Texas Senate Passes Bill That Could Send Texans To Jail For Voting Crimes

Apr 15, 2019

The state Senate passed legislation Monday that increases criminal penalties for election-related crimes in Texas. Voting rights groups have said they worry the bill could criminalize honest mistakes, among other things.

Supporters say the sweeping election bill is aimed at cracking down on voter fraud. It is on Lt. Gov. Dan Patrick’s list of priority legislation the session.

Among other things, Senate Bill 9 increases criminal penalties for anyone who provides false information on a voter registration form. Currently, providing false information on an application is a Class B misdemeanor. Under the bill, it would become a "state jail felony.”

The legislation also increases criminal penalties for casting a ballot – including a provisional ballot – if you aren't eligible to vote. Provisional ballots were created under federal law to allow people to vote if they aren't sure they can; the votes are counted only if election officials can prove a voter is eligible. Groups say the bill could undermine these protections.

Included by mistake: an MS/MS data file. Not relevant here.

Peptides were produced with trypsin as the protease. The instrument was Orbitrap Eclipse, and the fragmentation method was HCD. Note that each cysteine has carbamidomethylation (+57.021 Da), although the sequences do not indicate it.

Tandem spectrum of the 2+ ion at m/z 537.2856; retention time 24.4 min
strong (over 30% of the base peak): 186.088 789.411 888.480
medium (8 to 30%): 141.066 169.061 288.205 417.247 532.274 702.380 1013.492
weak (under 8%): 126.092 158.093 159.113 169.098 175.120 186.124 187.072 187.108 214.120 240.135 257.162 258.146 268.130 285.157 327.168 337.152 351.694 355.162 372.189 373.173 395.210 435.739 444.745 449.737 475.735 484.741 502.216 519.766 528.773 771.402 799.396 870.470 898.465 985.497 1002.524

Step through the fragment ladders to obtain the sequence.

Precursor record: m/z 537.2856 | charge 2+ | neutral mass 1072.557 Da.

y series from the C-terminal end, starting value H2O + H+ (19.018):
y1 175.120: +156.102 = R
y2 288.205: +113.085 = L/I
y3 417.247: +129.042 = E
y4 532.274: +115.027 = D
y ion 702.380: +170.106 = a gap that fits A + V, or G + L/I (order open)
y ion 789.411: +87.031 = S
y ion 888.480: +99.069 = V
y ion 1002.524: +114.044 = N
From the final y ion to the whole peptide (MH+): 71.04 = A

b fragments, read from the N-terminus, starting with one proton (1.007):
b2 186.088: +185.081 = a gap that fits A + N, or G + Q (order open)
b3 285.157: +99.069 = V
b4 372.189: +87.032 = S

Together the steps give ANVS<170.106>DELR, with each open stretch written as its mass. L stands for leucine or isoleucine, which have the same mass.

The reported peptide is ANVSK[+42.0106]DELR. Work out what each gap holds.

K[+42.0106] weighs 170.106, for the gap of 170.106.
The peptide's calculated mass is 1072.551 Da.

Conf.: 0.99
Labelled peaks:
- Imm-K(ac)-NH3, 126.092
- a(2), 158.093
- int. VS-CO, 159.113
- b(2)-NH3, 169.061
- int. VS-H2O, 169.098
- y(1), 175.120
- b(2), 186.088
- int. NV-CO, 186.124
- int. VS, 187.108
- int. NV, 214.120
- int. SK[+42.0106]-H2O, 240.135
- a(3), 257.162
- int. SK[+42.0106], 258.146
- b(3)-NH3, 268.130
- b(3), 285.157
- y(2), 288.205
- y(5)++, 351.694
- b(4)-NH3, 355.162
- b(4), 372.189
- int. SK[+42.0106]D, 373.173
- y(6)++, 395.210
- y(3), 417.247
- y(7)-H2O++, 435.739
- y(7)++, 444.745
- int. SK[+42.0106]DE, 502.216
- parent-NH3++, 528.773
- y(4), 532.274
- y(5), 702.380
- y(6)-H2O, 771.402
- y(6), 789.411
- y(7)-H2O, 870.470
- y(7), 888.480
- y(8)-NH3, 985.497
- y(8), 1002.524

SB 9 also requires paper ballot backups for electronic voting machines in Texas.

State Sen. Jose Rodriguez of El Paso was among several Democrats to introduce amendments on the bill. He said his biggest concern was that the legislation did not make it clear that the penalties should apply only if someone “intentionally” committed fraud.

“It seems that if we are going to be making people felons, then at least we got to make sure that they are intentionally committing the fraud and not simply checking the wrong box,” he said during debate Monday.

The bill’s sponsor – state Sen. Bryan Hughes – said the legislation was not intended to ensnare people who make honest mistakes.

“There are no changes in this bill that would create a pitfall or a trap for the unwary or a ‘gotcha’ in elections,” he said. “The changes in this bill are to catch and punish cheaters.”

The bill still needs to pass the Texas House before it makes its way to the governor’s desk for approval.